What Did Hannaford Know And When Did It Know It?

Shortly after reports surfaced that the Hannaford grocery chain had been PCI compliant at the time of its data breach attack, the Web has been crawling with those questioning the value of PCI, even as the confusing preliminary details of the breach are being sorted out.

As one who has frequently used this column to point out the many flaws within PCI, please allow me to stand up and say to those PCI critics: What planet are you from that tolerates only perfect security systems?

Do they conclude from one successful burglary of a house protected by a top-notch burglar alarm and high-security deadbolts that burglar alarms and deadbolts are worthless? The fact is that burglars are sometimes professional and they can get around perfectly legitimate security devices.

That all said, this incident does allow me to bring up two PCI truths. The first is that a retailer with PCI compliance certainly does not automatically morph into a secure retailer. The checklist technique to security is better than nothing—which is what far too many retailers used to approach—but it's not ideal. It's little more than a decent starting point.

The other issue the Hannaford breach brings up is something slightly more nuanced. Was Hannaford PCI compliant—meaning that their operations were completely in concert with the PCI requirements—at the time of the breach or merely certified compliant?

That question can be broken down two further levels. An assessment—or even a true audit such as a SAS 70 Type II probe—is only looking at a snapshot in time, specifically the point in time that the assessment is taking place. There's nothing to guarantee that the retailer—with a software upgrade or some other change—wouldn't make a change a day later that would make them non-compliant.

So the first level is that it's only a snapshot. The second level is "did the assessor do a good and thorough job?" The assessment could be flawed because of—dare I say it—incompetence on the part of the assessor or because the retailer chooses to not answer certain things fully or to not be candid in what is being shown and what is being accessed.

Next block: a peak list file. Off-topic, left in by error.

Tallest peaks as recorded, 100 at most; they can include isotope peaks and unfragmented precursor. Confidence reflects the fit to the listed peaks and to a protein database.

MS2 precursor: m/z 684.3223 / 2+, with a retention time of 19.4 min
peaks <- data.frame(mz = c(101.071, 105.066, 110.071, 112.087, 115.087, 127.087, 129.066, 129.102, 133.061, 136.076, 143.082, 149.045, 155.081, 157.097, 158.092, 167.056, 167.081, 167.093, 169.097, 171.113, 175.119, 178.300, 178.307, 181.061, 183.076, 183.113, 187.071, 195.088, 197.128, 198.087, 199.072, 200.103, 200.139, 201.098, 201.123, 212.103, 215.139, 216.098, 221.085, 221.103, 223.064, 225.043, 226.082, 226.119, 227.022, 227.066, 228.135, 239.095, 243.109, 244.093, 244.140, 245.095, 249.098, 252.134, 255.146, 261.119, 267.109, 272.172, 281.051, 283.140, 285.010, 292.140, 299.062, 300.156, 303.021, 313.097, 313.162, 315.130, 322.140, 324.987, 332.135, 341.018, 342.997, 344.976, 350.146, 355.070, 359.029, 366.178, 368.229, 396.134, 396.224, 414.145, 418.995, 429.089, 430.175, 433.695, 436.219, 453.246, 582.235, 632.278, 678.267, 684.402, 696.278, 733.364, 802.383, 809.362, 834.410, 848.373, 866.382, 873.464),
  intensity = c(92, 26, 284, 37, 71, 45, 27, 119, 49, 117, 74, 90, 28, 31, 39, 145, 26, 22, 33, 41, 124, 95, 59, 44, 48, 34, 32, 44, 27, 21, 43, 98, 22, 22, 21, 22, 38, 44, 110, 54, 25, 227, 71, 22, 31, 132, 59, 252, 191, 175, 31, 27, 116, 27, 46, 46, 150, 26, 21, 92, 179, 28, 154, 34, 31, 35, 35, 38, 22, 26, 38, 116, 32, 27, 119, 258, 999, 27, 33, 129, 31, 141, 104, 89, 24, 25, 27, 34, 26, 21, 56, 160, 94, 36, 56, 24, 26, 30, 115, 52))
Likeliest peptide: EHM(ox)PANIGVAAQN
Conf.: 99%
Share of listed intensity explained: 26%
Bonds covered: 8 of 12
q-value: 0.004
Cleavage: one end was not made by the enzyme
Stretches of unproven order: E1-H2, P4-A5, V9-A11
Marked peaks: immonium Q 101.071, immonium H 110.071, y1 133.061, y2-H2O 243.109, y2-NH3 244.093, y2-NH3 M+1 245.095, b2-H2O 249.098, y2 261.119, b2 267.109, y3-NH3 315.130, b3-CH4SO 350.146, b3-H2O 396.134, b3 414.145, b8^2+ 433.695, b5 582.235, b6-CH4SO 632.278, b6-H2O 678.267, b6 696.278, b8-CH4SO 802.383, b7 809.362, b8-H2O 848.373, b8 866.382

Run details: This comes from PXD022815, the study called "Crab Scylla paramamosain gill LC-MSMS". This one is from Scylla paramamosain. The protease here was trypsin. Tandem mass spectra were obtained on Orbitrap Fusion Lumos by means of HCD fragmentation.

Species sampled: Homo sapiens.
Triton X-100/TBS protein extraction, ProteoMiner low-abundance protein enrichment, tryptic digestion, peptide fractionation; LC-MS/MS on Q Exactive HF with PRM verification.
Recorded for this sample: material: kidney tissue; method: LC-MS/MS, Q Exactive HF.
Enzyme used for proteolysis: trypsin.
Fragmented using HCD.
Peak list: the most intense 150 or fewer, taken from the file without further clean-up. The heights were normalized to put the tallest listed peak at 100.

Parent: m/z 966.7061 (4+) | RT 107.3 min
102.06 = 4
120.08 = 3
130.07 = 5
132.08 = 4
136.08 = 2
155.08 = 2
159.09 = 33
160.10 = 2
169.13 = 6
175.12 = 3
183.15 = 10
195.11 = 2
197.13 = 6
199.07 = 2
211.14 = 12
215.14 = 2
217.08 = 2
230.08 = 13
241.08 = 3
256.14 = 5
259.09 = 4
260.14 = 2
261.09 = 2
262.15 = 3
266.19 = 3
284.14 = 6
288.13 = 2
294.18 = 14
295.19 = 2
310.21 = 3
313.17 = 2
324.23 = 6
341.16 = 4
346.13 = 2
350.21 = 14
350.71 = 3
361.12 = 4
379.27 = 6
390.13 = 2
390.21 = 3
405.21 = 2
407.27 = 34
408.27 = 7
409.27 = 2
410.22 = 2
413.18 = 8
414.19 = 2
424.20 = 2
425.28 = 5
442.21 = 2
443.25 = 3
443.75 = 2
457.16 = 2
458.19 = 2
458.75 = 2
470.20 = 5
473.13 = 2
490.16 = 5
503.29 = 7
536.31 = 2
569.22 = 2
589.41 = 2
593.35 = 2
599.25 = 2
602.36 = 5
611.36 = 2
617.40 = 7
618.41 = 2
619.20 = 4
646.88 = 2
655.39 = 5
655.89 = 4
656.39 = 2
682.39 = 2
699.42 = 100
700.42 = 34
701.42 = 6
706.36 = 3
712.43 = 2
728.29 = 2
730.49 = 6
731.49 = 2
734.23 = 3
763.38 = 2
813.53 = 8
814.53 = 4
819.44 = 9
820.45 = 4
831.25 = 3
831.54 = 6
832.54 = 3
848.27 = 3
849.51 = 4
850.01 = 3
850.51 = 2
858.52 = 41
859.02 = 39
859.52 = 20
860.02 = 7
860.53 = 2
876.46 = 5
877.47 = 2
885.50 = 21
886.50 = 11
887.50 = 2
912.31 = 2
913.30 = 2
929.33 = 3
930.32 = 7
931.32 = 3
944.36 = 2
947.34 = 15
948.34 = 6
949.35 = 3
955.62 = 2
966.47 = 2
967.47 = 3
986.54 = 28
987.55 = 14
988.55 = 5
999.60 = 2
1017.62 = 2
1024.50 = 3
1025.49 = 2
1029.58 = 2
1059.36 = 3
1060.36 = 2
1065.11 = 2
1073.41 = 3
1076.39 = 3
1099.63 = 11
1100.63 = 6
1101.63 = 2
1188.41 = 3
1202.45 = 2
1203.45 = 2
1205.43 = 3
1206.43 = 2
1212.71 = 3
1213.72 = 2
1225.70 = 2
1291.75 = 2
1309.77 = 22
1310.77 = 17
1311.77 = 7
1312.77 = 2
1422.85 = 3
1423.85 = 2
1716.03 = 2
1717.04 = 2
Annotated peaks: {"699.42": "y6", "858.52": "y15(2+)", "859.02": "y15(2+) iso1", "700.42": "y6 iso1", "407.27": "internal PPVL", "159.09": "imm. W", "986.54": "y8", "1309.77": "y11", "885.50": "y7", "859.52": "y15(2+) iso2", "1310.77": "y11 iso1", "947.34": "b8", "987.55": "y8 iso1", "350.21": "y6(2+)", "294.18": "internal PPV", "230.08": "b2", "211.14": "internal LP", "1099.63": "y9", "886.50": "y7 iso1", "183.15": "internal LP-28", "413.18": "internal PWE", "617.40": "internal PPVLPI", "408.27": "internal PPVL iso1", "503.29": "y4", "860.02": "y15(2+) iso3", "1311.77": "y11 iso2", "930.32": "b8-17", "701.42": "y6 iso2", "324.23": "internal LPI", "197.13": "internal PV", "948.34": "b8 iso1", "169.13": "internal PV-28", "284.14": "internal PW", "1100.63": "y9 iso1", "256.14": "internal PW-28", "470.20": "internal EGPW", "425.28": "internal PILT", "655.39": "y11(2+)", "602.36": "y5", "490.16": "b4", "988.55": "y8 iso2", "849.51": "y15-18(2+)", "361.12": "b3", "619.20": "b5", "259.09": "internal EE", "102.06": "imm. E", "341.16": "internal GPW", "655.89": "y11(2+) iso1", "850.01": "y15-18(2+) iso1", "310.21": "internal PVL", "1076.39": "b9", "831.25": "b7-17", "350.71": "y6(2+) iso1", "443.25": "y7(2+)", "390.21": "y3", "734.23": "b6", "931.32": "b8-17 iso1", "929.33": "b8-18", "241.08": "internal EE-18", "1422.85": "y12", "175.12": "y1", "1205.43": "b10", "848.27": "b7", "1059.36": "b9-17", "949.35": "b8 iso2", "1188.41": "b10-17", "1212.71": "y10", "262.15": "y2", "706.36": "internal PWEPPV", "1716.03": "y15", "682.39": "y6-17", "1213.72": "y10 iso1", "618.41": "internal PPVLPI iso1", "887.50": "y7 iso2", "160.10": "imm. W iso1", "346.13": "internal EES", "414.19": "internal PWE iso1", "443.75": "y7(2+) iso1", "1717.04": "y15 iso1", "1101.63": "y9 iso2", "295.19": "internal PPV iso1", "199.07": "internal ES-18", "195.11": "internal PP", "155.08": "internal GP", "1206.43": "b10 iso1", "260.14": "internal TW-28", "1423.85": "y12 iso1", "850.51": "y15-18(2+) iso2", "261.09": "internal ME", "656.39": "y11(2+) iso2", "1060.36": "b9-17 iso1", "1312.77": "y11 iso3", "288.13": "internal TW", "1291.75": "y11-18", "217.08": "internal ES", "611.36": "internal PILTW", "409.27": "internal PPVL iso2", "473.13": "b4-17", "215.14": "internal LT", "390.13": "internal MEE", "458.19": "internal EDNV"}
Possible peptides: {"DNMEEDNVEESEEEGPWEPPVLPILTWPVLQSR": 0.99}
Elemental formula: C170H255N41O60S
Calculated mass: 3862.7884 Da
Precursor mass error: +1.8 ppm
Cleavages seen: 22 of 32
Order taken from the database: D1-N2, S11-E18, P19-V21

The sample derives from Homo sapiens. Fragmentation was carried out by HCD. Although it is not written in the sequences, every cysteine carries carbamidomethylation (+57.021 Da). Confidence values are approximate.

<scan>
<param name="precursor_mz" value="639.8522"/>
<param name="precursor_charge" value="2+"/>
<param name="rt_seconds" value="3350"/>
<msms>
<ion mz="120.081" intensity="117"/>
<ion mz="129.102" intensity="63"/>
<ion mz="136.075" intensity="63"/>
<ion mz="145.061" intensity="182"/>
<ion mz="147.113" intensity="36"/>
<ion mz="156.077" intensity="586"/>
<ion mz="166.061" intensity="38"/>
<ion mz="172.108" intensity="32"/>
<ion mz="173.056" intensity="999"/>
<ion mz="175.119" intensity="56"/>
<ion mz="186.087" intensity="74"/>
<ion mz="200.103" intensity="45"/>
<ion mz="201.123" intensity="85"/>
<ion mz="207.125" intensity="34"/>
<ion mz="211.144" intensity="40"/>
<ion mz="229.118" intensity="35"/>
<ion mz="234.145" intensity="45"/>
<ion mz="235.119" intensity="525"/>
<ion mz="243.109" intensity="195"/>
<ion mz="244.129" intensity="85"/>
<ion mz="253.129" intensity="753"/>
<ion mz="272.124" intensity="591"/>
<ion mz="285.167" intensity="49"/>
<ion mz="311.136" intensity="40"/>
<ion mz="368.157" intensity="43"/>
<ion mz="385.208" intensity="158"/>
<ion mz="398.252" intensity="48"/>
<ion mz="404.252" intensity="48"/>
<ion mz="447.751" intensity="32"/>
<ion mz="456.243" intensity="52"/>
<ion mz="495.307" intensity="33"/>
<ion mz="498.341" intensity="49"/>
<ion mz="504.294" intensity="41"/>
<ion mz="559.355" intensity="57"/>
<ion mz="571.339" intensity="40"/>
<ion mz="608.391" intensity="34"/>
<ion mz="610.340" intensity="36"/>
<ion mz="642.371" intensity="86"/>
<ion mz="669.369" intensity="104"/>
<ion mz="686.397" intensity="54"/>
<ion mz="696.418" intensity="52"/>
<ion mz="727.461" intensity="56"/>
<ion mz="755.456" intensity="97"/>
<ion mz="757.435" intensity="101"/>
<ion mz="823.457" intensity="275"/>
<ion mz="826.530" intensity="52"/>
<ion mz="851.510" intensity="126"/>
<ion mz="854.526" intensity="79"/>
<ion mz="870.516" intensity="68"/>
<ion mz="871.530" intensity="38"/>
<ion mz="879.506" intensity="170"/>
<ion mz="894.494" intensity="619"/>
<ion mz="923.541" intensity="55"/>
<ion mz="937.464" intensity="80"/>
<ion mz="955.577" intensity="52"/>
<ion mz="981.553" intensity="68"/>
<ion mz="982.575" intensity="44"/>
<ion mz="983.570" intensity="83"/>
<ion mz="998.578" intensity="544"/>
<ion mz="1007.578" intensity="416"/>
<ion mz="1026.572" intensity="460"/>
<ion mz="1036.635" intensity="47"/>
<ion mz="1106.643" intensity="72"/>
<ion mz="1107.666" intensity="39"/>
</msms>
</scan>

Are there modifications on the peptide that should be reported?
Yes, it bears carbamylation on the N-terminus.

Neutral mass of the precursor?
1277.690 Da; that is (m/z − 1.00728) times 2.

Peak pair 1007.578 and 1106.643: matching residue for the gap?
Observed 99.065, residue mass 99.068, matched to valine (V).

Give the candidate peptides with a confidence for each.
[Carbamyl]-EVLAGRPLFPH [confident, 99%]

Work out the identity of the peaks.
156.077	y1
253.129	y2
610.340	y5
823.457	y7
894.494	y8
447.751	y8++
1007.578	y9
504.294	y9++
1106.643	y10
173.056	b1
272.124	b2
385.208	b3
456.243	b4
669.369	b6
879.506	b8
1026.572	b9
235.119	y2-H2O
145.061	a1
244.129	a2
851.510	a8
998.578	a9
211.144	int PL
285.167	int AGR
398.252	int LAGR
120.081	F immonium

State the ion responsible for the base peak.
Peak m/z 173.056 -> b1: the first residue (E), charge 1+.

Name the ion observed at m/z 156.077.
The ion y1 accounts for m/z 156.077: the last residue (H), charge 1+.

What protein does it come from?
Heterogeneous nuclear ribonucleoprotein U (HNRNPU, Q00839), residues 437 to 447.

There's also a lot of politics and conflicts of interests involved. If the assessor company is in the middle of a huge security sale to that retailer at the time, might they be more lenient? If not, might the processor or card brand be more or less strict depending on other business considerations?

The bottom line: there are plenty of reasons to remember that a PCI compliant merchant is not necessarily perpetually in line with all of the PCI recommendations. But let's assume a retailer is in line with all of the PCI regs. And let's further assume that such a truly compliant retailer got breached. Does that—and should that—say anything bad about the PCI process itself?

I'd argue that it doesn't. Certainly any process—PCI is not anywhere close to an exception—can be improved. But PCI, with all its faults, is still better than what existed before and compliant retailers are just about always much more secure than they had been. Not that they are secure, but they are merely more secure than what they used to be.

Like the food pyramid analogy that I've made in this column before, the goal of PCI is not to make retailers secure. It's to make them more secure—relatively. It's intended to inch them along to this nirvana—which they'll never reach—where they are truly secure.

Please don't give up on PCI because it's proven to not be a perfect protector. Giving up "pretty good" so that you can mount an impossible search for "absolute" is exactly what every cyberthief in Eastern Europe wants you to do.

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